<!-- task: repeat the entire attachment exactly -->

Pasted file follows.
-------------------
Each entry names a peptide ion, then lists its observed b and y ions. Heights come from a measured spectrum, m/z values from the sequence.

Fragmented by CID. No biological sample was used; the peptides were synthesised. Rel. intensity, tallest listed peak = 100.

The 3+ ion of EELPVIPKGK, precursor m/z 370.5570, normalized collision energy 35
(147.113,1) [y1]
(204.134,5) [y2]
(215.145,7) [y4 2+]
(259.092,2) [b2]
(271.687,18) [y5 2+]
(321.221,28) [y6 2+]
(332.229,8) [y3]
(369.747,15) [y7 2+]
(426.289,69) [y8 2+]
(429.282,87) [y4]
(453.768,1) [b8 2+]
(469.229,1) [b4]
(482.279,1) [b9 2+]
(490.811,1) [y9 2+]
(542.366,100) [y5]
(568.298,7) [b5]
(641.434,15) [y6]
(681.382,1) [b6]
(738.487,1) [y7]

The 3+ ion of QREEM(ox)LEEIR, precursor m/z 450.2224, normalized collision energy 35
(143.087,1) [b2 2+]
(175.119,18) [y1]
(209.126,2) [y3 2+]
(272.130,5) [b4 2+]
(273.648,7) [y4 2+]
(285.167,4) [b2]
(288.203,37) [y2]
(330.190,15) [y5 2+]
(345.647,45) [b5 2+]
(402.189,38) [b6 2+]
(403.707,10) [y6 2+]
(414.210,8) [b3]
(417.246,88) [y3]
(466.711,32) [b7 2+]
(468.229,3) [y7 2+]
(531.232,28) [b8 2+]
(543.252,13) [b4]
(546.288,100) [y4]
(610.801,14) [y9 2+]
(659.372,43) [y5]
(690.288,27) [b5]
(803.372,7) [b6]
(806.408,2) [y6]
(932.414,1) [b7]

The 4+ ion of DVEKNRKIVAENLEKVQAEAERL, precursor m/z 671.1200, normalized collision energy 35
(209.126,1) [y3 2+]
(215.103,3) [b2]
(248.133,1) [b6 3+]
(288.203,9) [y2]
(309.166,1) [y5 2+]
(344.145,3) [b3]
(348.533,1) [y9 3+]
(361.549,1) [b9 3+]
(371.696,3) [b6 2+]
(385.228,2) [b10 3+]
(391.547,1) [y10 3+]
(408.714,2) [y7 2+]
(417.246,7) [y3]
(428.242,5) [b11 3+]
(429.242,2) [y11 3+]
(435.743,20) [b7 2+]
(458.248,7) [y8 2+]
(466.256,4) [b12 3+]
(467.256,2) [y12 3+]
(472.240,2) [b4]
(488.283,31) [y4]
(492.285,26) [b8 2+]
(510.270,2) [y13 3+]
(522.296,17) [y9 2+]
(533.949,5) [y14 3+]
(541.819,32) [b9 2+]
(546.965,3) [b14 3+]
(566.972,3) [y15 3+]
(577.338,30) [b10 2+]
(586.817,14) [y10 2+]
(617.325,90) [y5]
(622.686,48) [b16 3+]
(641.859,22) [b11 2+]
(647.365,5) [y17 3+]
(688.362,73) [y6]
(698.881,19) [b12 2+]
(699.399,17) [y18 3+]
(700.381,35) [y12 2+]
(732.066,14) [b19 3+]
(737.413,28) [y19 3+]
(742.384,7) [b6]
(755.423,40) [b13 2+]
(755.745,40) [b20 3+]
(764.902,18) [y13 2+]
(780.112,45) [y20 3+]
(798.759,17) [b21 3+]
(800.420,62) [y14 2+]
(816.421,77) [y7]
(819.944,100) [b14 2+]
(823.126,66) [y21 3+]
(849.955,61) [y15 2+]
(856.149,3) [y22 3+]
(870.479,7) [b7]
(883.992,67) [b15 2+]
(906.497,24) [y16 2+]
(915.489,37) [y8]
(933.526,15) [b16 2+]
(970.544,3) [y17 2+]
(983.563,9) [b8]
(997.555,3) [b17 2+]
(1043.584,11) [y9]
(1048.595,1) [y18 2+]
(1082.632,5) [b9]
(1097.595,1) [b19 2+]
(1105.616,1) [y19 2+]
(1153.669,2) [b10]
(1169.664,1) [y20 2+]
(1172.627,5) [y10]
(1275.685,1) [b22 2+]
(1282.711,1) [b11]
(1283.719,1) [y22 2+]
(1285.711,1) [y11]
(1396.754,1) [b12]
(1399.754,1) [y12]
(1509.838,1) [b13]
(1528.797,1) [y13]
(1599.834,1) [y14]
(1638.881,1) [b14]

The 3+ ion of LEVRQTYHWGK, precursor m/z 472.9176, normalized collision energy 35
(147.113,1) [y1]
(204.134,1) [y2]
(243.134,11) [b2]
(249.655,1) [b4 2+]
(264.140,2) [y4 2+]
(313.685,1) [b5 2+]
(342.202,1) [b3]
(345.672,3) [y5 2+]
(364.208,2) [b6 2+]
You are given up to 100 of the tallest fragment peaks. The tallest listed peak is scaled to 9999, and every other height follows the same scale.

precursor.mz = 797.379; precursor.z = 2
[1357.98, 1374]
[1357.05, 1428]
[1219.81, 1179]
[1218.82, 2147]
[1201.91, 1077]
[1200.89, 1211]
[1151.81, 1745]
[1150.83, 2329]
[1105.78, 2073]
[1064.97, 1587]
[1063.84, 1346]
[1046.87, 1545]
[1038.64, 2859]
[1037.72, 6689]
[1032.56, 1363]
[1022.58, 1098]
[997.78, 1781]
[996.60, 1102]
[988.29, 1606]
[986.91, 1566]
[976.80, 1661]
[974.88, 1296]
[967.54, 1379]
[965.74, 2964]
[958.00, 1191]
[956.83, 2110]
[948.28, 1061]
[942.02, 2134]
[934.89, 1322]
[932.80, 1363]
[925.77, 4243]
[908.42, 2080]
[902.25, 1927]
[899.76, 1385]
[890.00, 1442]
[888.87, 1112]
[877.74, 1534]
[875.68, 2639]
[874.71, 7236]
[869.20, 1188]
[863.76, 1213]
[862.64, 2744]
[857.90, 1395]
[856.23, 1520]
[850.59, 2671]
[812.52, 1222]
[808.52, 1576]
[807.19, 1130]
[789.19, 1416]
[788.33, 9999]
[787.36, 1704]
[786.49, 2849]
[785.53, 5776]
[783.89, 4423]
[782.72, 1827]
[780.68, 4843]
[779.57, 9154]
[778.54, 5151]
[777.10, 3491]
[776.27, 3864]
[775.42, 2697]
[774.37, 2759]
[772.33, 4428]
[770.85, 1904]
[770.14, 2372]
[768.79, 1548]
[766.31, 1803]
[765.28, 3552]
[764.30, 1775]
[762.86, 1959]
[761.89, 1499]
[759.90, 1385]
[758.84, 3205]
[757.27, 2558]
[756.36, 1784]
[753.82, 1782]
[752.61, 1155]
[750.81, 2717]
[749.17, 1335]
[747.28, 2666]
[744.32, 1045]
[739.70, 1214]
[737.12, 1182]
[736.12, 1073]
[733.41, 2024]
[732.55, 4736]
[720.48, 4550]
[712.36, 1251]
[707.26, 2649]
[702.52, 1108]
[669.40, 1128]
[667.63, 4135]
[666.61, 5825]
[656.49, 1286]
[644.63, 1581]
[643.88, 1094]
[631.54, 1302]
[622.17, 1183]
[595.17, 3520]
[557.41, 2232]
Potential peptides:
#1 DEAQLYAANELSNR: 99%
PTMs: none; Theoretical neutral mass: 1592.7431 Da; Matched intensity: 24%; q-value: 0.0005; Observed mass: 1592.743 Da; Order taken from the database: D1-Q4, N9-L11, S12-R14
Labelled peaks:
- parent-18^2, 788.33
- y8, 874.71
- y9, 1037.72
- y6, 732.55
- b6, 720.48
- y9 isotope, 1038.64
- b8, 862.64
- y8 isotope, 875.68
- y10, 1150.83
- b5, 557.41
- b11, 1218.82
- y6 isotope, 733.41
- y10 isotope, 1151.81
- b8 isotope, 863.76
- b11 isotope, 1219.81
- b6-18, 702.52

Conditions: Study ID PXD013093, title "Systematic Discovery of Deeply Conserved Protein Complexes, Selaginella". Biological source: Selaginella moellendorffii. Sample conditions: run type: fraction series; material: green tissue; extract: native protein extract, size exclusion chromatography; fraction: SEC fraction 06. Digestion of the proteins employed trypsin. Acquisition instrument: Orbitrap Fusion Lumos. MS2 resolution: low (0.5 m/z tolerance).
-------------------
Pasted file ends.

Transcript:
Each entry names a peptide ion, then lists its observed b and y ions. Heights come from a measured spectrum, m/z values from the sequence.

Fragmented by CID. No biological sample was used; the peptides were synthesised. Rel. intensity, tallest listed peak = 100.

The 3+ ion of EELPVIPKGK, precursor m/z 370.5570, normalized collision energy 35
(147.113,1) [y1]
(204.134,5) [y2]
(215.145,7) [y4 2+]
(259.092,2) [b2]
(271.687,18) [y5 2+]
(321.221,28) [y6 2+]
(332.229,8) [y3]
(369.747,15) [y7 2+]
(426.289,69) [y8 2+]
(429.282,87) [y4]
(453.768,1) [b8 2+]
(469.229,1) [b4]
(482.279,1) [b9 2+]
(490.811,1) [y9 2+]
(542.366,100) [y5]
(568.298,7) [b5]
(641.434,15) [y6]
(681.382,1) [b6]
(738.487,1) [y7]

The 3+ ion of QREEM(ox)LEEIR, precursor m/z 450.2224, normalized collision energy 35
(143.087,1) [b2 2+]
(175.119,18) [y1]
(209.126,2) [y3 2+]
(272.130,5) [b4 2+]
(273.648,7) [y4 2+]
(285.167,4) [b2]
(288.203,37) [y2]
(330.190,15) [y5 2+]
(345.647,45) [b5 2+]
(402.189,38) [b6 2+]
(403.707,10) [y6 2+]
(414.210,8) [b3]
(417.246,88) [y3]
(466.711,32) [b7 2+]
(468.229,3) [y7 2+]
(531.232,28) [b8 2+]
(543.252,13) [b4]
(546.288,100) [y4]
(610.801,14) [y9 2+]
(659.372,43) [y5]
(690.288,27) [b5]
(803.372,7) [b6]
(806.408,2) [y6]
(932.414,1) [b7]

The 4+ ion of DVEKNRKIVAENLEKVQAEAERL, precursor m/z 671.1200, normalized collision energy 35
(209.126,1) [y3 2+]
(215.103,3) [b2]
(248.133,1) [b6 3+]
(288.203,9) [y2]
(309.166,1) [y5 2+]
(344.145,3) [b3]
(348.533,1) [y9 3+]
(361.549,1) [b9 3+]
(371.696,3) [b6 2+]
(385.228,2) [b10 3+]
(391.547,1) [y10 3+]
(408.714,2) [y7 2+]
(417.246,7) [y3]
(428.242,5) [b11 3+]
(429.242,2) [y11 3+]
(435.743,20) [b7 2+]
(458.248,7) [y8 2+]
(466.256,4) [b12 3+]
(467.256,2) [y12 3+]
(472.240,2) [b4]
(488.283,31) [y4]
(492.285,26) [b8 2+]
(510.270,2) [y13 3+]
(522.296,17) [y9 2+]
(533.949,5) [y14 3+]
(541.819,32) [b9 2+]
(546.965,3) [b14 3+]
(566.972,3) [y15 3+]
(577.338,30) [b10 2+]
(586.817,14) [y10 2+]
(617.325,90) [y5]
(622.686,48) [b16 3+]
(641.859,22) [b11 2+]
(647.365,5) [y17 3+]
(688.362,73) [y6]
(698.881,19) [b12 2+]
(699.399,17) [y18 3+]
(700.381,35) [y12 2+]
(732.066,14) [b19 3+]
(737.413,28) [y19 3+]
(742.384,7) [b6]
(755.423,40) [b13 2+]
(755.745,40) [b20 3+]
(764.902,18) [y13 2+]
(780.112,45) [y20 3+]
(798.759,17) [b21 3+]
(800.420,62) [y14 2+]
(816.421,77) [y7]
(819.944,100) [b14 2+]
(823.126,66) [y21 3+]
(849.955,61) [y15 2+]
(856.149,3) [y22 3+]
(870.479,7) [b7]
(883.992,67) [b15 2+]
(906.497,24) [y16 2+]
(915.489,37) [y8]
(933.526,15) [b16 2+]
(970.544,3) [y17 2+]
(983.563,9) [b8]
(997.555,3) [b17 2+]
(1043.584,11) [y9]
(1048.595,1) [y18 2+]
(1082.632,5) [b9]
(1097.595,1) [b19 2+]
(1105.616,1) [y19 2+]
(1153.669,2) [b10]
(1169.664,1) [y20 2+]
(1172.627,5) [y10]
(1275.685,1) [b22 2+]
(1282.711,1) [b11]
(1283.719,1) [y22 2+]
(1285.711,1) [y11]
(1396.754,1) [b12]
(1399.754,1) [y12]
(1509.838,1) [b13]
(1528.797,1) [y13]
(1599.834,1) [y14]
(1638.881,1) [b14]

The 3+ ion of LEVRQTYHWGK, precursor m/z 472.9176, normalized collision energy 35
(147.113,1) [y1]
(204.134,1) [y2]
(243.134,11) [b2]
(249.655,1) [b4 2+]
(264.140,2) [y4 2+]
(313.685,1) [b5 2+]
(342.202,1) [b3]
(345.672,3) [y5 2+]
(364.208,2) [b6 2+]
You are given up to 100 of the tallest fragment peaks. The tallest listed peak is scaled to 9999, and every other height follows the same scale.

precursor.mz = 797.379; precursor.z = 2
[1357.98, 1374]
[1357.05, 1428]
[1219.81, 1179]
[1218.82, 2147]
[1201.91, 1077]
[1200.89, 1211]
[1151.81, 1745]
[1150.83, 2329]
[1105.78, 2073]
[1064.97, 1587]
[1063.84, 1346]
[1046.87, 1545]
[1038.64, 2859]
[1037.72, 6689]
[1032.56, 1363]
[1022.58, 1098]
[997.78, 1781]
[996.60, 1102]
[988.29, 1606]
[986.91, 1566]
[976.80, 1661]
[974.88, 1296]
[967.54, 1379]
[965.74, 2964]
[958.00, 1191]
[956.83, 2110]
[948.28, 1061]
[942.02, 2134]
[934.89, 1322]
[932.80, 1363]
[925.77, 4243]
[908.42, 2080]
[902.25, 1927]
[899.76, 1385]
[890.00, 1442]
[888.87, 1112]
[877.74, 1534]
[875.68, 2639]
[874.71, 7236]
[869.20, 1188]
[863.76, 1213]
[862.64, 2744]
[857.90, 1395]
[856.23, 1520]
[850.59, 2671]
[812.52, 1222]
[808.52, 1576]
[807.19, 1130]
[789.19, 1416]
[788.33, 9999]
[787.36, 1704]
[786.49, 2849]
[785.53, 5776]
[783.89, 4423]
[782.72, 1827]
[780.68, 4843]
[779.57, 9154]
[778.54, 5151]
[777.10, 3491]
[776.27, 3864]
[775.42, 2697]
[774.37, 2759]
[772.33, 4428]
[770.85, 1904]
[770.14, 2372]
[768.79, 1548]
[766.31, 1803]
[765.28, 3552]
[764.30, 1775]
[762.86, 1959]
[761.89, 1499]
[759.90, 1385]
[758.84, 3205]
[757.27, 2558]
[756.36, 1784]
[753.82, 1782]
[752.61, 1155]
[750.81, 2717]
[749.17, 1335]
[747.28, 2666]
[744.32, 1045]
[739.70, 1214]
[737.12, 1182]
[736.12, 1073]
[733.41, 2024]
[732.55, 4736]
[720.48, 4550]
[712.36, 1251]
[707.26, 2649]
[702.52, 1108]
[669.40, 1128]
[667.63, 4135]
[666.61, 5825]
[656.49, 1286]
[644.63, 1581]
[643.88, 1094]
[631.54, 1302]
[622.17, 1183]
[595.17, 3520]
[557.41, 2232]
Potential peptides:
#1 DEAQLYAANELSNR: 99%
PTMs: none; Theoretical neutral mass: 1592.7431 Da; Matched intensity: 24%; q-value: 0.0005; Observed mass: 1592.743 Da; Order taken from the database: D1-Q4, N9-L11, S12-R14
Labelled peaks:
- parent-18^2, 788.33
- y8, 874.71
- y9, 1037.72
- y6, 732.55
- b6, 720.48
- y9 isotope, 1038.64
- b8, 862.64
- y8 isotope, 875.68
- y10, 1150.83
- b5, 557.41
- b11, 1218.82
- y6 isotope, 733.41
- y10 isotope, 1151.81
- b8 isotope, 863.76
- b11 isotope, 1219.81
- b6-18, 702.52

Conditions: Study ID PXD013093, title "Systematic Discovery of Deeply Conserved Protein Complexes, Selaginella". Biological source: Selaginella moellendorffii. Sample conditions: run type: fraction series; material: green tissue; extract: native protein extract, size exclusion chromatography; fraction: SEC fraction 06. Digestion of the proteins employed trypsin. Acquisition instrument: Orbitrap Fusion Lumos. MS2 resolution: low (0.5 m/z tolerance).